Quick & Easy Spinach and White Bean Burgers

spinach and white bean patties | dailywaffle

Anything shaped in a patty has a homey feel to it, doesn’t it? A hamburger, Salisbury steak, mashed potato cakes, they’re either home food, or diner fare. And for the most part, they’re fast.  Mix this and that together, form a disk and fry it up in a hot pan. But the thing is, you don’t have to limit your notion of a patty to meat. You can sit down to a delicious dinner in 20-25 minutes if you’ve got a can of beans (and a reasonably stocked pantry).

This recipe germinated in my mind as a chicken meatball, but my pantry dictated. “Beans,” it said. “It will be Great Northern beans.” It’ll do that on a Wednesday when you don’t have time to go the market. And so, Spinach and White Bean Burgers.

columbus finocchiona|dailywaffle

The name sells it a bit short, I’ll give you that.  What gives these patties their flavor is some lovely, Columbus Finocchiona salame. Hot on the heels of their win at the Good Food Awards last week, Columbus sent me a sample and the rest is history. Finely diced and mixed with the beans and spinach, it imparts a mellow, meaty pork flavor and brings some needed fat to the equation.

Using meat as a flavoring rather than as the primary on the plate has been a great strategy for us as I’ve dialed up the beans and split peas in our diet. You don’t have to sacrifice taste in the name of nutrition, it’s a good thing, especially when it comes to split pea soup.

spinach and white bean patties|dailywaffle

Texturally, these burgers are on the softer side because of the sheer amount of spinach and the creaminess of the beans.  If you want a firmer patty, add another ¼ cup of  bread crumbs, but keep in mind, just like a crab cake, you don’t want to end up with more bread than beans.

And on the spinach, you really want it as dry as you can get it. A tip? Put the defrosted spinach in a clean dish towel and wring it out. Really give it a good squeeze. 

These burgers are so flavorful they don’t need a sauce. Throw together a salad and dinner is served.

 spinach and white bean patties | dailywaffle

 
Ingredients
  • 1 15 oz. can great northern beans, rinsed and drained
  • 1 10 oz. box frozen chopped spinach, defrosted and squeezed dry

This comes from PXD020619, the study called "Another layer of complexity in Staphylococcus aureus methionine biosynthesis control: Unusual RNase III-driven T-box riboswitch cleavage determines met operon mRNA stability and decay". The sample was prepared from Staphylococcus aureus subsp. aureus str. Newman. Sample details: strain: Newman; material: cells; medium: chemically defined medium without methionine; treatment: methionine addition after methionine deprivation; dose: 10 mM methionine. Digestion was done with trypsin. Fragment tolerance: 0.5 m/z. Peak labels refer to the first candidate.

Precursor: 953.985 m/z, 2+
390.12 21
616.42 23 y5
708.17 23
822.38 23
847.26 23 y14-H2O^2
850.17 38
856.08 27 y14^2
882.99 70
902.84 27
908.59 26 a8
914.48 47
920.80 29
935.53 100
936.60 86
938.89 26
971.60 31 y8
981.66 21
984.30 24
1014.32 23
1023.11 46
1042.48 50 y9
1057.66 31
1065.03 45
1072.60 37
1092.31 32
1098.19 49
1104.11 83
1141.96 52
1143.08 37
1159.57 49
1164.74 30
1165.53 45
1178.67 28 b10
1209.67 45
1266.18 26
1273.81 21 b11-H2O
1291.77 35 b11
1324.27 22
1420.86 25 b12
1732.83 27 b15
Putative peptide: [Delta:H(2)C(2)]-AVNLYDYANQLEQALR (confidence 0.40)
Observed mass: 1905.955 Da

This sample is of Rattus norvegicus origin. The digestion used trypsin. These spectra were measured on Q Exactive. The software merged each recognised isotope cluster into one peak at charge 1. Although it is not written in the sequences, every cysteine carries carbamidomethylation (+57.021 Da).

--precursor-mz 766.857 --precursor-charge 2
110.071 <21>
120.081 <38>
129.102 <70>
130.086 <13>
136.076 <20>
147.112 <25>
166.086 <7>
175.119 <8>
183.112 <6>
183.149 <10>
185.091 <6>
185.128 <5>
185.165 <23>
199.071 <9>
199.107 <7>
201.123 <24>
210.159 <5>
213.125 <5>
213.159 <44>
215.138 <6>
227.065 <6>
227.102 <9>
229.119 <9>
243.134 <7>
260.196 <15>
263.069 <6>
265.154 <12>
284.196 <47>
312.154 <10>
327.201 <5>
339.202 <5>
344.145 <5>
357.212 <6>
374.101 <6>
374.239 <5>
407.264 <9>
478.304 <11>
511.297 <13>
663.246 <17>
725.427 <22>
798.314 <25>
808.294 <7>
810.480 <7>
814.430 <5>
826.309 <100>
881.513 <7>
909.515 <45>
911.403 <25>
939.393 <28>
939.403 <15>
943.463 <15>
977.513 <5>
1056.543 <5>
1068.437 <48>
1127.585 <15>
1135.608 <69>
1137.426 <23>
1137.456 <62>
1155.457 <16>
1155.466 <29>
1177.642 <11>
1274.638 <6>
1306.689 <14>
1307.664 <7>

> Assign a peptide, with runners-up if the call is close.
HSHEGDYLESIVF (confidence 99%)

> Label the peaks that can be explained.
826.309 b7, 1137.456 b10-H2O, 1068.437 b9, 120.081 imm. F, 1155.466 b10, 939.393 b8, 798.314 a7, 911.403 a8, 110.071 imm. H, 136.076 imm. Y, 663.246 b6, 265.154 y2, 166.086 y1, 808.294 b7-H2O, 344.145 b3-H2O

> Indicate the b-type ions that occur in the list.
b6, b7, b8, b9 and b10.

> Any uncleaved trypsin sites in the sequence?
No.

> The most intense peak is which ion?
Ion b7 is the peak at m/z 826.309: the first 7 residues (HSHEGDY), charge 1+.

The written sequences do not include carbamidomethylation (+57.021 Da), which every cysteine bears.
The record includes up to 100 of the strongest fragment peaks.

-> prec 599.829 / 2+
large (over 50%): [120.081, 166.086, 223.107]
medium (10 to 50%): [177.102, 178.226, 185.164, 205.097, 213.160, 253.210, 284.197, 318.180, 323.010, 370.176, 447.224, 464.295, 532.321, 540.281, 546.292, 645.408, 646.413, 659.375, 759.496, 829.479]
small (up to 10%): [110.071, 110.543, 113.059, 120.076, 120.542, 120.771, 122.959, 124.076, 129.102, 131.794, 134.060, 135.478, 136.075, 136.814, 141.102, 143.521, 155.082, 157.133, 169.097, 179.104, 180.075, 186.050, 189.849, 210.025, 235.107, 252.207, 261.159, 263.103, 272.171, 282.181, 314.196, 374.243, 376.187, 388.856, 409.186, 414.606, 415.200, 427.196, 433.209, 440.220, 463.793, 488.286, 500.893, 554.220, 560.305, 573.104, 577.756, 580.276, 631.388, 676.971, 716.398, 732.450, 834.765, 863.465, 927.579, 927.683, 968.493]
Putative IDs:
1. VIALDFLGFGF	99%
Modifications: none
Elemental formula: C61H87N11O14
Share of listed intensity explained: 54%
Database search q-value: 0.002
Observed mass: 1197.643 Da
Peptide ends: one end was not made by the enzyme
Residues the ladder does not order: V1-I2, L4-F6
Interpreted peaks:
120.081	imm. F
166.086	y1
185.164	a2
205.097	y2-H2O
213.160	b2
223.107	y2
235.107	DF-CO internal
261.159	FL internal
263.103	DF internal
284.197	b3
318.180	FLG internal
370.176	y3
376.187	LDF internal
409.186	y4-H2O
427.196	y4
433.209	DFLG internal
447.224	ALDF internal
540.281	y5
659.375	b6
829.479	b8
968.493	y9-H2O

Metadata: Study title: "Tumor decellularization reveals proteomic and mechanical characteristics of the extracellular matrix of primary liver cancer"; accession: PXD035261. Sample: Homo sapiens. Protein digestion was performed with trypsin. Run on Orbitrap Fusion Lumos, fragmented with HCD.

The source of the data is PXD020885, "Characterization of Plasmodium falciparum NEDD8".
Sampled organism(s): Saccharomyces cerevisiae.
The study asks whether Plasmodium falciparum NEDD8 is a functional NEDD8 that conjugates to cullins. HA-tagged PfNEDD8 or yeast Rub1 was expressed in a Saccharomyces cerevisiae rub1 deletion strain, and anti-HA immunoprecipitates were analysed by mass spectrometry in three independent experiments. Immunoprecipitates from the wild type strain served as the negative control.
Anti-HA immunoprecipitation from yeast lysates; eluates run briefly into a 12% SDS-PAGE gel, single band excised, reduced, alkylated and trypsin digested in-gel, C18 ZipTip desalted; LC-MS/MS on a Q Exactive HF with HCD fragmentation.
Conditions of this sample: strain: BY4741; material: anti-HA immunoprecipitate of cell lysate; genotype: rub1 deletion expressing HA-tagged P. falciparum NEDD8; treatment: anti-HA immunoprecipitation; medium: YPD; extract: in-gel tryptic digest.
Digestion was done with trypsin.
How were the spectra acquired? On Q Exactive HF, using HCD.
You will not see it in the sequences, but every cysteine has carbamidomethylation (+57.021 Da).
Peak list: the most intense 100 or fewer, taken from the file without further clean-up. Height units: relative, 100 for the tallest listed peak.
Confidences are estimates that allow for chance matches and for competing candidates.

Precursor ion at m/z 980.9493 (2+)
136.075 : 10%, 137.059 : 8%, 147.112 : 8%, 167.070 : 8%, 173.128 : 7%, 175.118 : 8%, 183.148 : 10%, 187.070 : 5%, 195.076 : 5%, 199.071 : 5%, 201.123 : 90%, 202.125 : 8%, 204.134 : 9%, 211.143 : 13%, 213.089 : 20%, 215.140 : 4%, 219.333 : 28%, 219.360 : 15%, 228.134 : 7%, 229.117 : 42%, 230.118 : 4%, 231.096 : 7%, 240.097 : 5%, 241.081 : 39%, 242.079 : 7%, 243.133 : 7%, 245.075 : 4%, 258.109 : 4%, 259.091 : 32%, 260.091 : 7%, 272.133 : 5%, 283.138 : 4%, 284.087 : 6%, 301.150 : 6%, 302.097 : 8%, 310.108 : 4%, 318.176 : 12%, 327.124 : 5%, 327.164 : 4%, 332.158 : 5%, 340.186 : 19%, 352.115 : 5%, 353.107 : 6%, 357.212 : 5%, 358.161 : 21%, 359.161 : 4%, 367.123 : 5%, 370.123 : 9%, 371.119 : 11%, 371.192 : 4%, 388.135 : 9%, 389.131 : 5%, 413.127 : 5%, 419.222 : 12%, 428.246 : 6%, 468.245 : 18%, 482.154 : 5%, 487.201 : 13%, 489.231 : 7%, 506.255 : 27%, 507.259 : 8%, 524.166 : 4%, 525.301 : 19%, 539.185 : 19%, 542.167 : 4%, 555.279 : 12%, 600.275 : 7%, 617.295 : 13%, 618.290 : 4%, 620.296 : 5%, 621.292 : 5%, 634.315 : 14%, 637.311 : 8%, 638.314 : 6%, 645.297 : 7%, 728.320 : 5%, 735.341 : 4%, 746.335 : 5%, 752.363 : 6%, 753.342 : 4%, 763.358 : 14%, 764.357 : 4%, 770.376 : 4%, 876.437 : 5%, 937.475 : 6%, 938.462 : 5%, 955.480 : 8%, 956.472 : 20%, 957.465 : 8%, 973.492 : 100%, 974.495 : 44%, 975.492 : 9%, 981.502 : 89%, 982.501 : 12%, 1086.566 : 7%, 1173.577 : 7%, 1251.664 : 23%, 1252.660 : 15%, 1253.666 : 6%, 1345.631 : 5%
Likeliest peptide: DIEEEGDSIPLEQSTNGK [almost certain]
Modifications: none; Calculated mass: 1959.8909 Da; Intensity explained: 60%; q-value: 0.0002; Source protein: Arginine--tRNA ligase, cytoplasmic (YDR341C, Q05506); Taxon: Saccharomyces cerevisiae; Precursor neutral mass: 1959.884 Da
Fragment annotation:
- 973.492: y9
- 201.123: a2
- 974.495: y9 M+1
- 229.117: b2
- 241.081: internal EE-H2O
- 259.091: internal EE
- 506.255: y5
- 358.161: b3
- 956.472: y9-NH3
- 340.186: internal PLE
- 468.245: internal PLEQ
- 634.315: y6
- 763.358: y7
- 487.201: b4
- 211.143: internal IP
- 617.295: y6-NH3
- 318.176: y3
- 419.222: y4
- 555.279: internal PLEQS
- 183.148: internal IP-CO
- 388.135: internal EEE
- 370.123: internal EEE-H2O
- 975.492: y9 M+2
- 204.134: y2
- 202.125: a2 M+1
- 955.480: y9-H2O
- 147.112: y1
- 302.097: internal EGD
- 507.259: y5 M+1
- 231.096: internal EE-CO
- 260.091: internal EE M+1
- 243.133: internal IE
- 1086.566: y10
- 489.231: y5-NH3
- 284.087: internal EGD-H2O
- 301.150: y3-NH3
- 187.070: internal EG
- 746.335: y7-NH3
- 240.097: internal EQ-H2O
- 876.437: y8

• ½ c. pile grated parmesan
  • ½ c. finocchiona salame, finely diced
  • ¼ c. fine bread crumbs
  • 1 egg, lightly beaten
  • 1 t. fennel seeds, toasted and crushed between your fingers
  • ½ t. kosher salt
  • 1 garlic clove
  • 2 T. olive oil
Instructions
  1. Combine all ingredients in a food processor and pulse until finely chopped. It should start to slow down the machine.
  2. Heat a skillet over medium heat and add olive oil. Form into 4-6 patties, about ¾-inch thick. Gently place the patties into the pan and brown on both sides, about 4-6 minutes per side.

 

 

 

 

 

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8 comments

  1. I love your blog! How inspiring. You should have seen the photos I took of my black bean burgers… looked like turds! You sure know how to take some amazing pictures. Where in the Pacific NW are you? I’m in Portland.

  2. Rebekah says:

    This looks amazing — so if I wanted to make this vegetarian, do you have any suggestions of something that could add a little kick to replace the salame?

    • Michelle says:

      Thanks! :) If you’re gonna go veg w/ this one, I’d add more parmesan, another clove of garlic and up the herbs and spices. A little more fennel seed and red pepper flakes for sure. Or, a little oregano, maybe a little, very little, rosemary. Hope that helps!

  3. Barnaby says:

    Long time fan, first time caller. I’d be interested in that chicken meatball recipe. Difficulty factor: No cheese or soy.

    • Michelle says:

      Barnes! Even if you omit the cheese, you could still do chicken, spinach, the salame, fennel seed, maybe add a little red pepper flakes and increase the salt just a touch. Almost a sausage in meatball form. I’d say try it, cook one little patty in a pan as a tester and see if the flavors are right.

      • Barnaby says:

        I’m going to try chicken, cilantro, red/yellow pepper, and fennel, since that’s what I have in the house. Anyway, nice work on the blog, it’s great!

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